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US military considering modified Toyota Land Cruiser, Hilux, Ford Ranger

by Ben Hsu

The trucks will be made to look stock but resistant to small arms fire.

The US military may place an order worth $170 million for field vehicles based on the Toyota Land Cruiser and Hilux, as well as the Ford Ranger.

As reported by Andrew P. Collins of Jalopnik, the order comes from the U.S. Special Operations Command (SOCOM) and consists of "as many as 556 vehicles—396 armored and 160 unarmored—with most of them consisting of the Toyota Land Cruiser models 76 and 79."

The Land Cruisers are all based on the 70-Series, a model that was introduced in 1984 and never sold in the US. However, it has proven popular in many remote areas of the world and is still sold as new in many countries. In fact, the model was so popular that in 2014 Toyota re-released the 70-Series in Japan for a limited run.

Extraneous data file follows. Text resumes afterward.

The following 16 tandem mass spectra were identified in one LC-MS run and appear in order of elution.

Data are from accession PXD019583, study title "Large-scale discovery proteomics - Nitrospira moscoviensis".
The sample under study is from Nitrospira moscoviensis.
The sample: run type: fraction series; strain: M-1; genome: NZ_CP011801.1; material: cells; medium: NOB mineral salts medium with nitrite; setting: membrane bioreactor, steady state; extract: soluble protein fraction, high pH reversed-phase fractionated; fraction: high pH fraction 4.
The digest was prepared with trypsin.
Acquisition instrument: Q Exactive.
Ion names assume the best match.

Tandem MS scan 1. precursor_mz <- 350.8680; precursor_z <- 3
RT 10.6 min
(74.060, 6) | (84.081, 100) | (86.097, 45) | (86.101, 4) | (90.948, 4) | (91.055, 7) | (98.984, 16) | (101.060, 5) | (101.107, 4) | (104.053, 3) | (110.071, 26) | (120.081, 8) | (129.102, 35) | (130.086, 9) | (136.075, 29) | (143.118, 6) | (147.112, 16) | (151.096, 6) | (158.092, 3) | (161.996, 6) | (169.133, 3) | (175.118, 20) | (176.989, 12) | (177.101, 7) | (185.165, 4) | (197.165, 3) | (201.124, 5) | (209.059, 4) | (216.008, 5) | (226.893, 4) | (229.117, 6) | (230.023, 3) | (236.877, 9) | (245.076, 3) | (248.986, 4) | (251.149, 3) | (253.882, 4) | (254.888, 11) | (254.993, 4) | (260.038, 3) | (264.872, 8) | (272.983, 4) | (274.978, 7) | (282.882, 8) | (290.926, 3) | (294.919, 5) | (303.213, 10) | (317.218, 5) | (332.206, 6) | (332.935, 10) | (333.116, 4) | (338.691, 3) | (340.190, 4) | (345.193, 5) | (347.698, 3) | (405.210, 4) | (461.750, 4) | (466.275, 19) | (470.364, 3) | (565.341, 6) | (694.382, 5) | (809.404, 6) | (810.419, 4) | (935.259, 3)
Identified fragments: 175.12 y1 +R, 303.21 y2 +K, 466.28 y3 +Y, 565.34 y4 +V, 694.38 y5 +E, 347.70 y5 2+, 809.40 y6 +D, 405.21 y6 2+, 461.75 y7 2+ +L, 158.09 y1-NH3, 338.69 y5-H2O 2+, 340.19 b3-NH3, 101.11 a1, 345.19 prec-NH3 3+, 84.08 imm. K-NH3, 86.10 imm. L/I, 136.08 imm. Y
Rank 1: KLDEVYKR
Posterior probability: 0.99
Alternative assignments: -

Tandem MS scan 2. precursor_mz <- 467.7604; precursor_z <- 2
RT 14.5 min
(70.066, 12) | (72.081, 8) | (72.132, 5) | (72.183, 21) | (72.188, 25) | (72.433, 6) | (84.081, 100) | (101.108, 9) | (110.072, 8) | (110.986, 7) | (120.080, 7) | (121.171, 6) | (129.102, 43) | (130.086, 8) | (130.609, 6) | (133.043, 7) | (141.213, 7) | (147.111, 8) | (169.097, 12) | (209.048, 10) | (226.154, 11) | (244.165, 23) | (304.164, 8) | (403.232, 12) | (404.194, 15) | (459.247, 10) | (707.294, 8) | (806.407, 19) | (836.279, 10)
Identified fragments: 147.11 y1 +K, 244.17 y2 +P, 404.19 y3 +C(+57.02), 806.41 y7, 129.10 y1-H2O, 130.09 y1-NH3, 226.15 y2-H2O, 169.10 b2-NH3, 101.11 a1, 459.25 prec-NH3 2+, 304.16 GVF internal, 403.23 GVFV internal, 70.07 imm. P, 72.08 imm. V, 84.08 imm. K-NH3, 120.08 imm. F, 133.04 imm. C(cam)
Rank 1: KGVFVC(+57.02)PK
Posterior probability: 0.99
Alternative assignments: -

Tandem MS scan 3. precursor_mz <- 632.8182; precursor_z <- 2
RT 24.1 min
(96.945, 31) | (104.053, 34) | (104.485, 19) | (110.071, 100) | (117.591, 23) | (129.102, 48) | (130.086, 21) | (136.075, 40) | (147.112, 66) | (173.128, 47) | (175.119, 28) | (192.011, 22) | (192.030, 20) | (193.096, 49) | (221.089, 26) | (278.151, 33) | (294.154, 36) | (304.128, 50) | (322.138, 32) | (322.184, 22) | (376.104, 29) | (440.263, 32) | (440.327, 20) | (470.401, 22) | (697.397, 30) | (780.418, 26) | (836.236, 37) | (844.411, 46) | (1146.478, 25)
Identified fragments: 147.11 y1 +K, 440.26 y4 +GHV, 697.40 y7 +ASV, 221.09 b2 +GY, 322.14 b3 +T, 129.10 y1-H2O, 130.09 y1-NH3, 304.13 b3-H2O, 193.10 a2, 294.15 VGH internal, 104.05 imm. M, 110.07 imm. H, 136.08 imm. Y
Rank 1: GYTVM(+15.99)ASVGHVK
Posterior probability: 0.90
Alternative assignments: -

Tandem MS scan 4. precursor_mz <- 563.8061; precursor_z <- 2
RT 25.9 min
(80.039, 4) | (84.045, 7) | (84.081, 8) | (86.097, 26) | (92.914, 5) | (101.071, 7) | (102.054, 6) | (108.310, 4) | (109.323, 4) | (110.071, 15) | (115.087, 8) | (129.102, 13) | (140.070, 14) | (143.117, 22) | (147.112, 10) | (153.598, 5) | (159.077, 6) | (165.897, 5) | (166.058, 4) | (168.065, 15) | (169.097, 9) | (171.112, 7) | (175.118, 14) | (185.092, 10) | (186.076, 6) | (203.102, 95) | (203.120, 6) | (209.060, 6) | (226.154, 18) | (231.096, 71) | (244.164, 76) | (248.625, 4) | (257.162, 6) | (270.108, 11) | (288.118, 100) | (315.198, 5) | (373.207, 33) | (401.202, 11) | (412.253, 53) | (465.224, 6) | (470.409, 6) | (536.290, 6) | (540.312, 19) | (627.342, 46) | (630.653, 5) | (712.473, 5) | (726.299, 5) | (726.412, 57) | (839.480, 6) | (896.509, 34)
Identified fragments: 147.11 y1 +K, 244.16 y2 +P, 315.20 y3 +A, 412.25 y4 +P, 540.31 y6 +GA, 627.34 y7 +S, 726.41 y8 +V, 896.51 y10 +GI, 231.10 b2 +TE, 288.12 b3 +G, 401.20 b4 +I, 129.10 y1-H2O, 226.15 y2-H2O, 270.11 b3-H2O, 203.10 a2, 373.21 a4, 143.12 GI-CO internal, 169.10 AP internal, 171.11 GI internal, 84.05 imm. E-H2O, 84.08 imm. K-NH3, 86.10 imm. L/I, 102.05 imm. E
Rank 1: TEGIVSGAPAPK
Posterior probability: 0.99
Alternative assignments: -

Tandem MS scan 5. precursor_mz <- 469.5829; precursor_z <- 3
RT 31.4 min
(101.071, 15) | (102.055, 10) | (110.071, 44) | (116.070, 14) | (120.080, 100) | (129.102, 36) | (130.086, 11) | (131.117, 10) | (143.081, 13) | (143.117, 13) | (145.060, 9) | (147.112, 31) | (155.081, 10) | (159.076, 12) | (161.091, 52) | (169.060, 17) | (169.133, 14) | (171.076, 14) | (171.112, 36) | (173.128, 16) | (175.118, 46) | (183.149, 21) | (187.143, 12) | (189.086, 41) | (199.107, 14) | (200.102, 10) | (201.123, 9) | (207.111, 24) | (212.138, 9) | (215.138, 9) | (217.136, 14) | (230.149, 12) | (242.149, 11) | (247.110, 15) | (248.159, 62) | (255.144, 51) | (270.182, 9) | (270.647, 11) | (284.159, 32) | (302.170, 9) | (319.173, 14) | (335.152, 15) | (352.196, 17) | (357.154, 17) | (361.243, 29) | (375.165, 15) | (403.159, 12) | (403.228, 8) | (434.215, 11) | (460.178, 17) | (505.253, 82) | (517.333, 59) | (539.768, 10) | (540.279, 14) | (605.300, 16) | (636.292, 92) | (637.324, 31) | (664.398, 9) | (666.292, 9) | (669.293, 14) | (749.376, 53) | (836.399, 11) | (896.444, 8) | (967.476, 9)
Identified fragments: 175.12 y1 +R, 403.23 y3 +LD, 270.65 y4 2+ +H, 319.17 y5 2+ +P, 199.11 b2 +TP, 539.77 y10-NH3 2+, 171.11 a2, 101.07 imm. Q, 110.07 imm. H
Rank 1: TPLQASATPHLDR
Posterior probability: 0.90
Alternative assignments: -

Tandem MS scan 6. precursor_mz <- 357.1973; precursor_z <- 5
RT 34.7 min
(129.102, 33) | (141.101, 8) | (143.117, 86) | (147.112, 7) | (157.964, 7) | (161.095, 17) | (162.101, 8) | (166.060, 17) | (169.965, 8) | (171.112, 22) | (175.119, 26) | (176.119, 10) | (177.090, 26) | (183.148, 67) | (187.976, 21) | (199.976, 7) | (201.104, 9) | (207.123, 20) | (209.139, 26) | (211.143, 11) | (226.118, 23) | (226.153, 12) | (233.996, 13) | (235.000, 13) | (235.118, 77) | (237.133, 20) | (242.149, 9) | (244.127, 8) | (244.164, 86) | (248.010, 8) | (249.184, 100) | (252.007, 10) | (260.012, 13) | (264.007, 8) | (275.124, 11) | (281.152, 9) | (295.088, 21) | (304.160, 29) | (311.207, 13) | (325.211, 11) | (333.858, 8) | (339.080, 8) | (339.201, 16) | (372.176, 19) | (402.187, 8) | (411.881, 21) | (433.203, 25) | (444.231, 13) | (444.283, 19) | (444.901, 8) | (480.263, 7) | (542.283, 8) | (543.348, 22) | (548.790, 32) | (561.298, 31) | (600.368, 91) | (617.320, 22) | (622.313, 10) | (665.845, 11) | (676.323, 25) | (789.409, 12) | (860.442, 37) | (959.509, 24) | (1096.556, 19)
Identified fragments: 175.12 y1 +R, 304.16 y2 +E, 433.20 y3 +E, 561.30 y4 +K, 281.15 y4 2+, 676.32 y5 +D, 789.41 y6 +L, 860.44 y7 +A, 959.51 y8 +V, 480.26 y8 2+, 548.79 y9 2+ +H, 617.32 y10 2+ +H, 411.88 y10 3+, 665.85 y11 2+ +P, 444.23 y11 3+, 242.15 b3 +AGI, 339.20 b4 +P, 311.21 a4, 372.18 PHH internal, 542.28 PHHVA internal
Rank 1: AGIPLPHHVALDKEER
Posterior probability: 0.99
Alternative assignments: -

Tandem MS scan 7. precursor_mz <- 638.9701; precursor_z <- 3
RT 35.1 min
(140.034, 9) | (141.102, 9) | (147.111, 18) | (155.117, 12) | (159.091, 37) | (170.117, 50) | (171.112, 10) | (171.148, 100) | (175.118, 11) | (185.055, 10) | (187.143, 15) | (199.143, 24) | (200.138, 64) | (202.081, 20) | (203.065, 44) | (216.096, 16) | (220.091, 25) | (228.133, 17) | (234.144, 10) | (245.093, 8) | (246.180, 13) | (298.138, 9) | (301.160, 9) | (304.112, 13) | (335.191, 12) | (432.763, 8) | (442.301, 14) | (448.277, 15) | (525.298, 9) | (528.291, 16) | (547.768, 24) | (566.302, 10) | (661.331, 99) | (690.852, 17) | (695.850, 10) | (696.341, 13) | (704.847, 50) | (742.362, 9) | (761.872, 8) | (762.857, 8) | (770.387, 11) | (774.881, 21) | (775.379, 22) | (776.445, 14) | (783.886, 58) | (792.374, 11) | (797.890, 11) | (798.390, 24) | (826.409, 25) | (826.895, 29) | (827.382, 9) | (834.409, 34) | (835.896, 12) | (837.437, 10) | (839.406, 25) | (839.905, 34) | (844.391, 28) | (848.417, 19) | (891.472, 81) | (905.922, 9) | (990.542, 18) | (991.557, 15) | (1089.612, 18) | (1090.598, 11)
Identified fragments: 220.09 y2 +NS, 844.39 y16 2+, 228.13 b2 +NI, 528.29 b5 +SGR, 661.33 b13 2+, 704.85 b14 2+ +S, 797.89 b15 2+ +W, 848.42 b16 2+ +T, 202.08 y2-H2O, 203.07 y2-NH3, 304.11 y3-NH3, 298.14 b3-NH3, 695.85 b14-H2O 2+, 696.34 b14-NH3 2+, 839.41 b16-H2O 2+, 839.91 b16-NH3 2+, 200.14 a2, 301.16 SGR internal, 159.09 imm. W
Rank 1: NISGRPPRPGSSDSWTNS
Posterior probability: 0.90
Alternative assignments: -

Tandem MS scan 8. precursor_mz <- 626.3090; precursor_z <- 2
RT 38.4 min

According to Military Aerospace, the Hilux and Ranger pickups are also models that are sold overseas. SOCOM wants them to look stock, but will have, beneath the sheetmetal, reinforcements to the body and frame, armor, a beefier suspension and tires that can withstand small arms fire. In addition, Collins writes that the trucks would be made available with "infrared lighting, night vision, military communications and recon equipment (C4ISR), a 'blackout mode' that presumably kills all lights."

Prototypes will be built by Battelle, a defense contractor based in Ohio, and if they pass muster during testing SOCOM would presumably option the full $170 million order.

The US military using Toyota vehicles is nothing new. US Marine Corps 70-Series Land Cruisers have been active since at least the first Gulf War, and many examples of the original Land Cruiser was built in Japan for US use during the Korean War.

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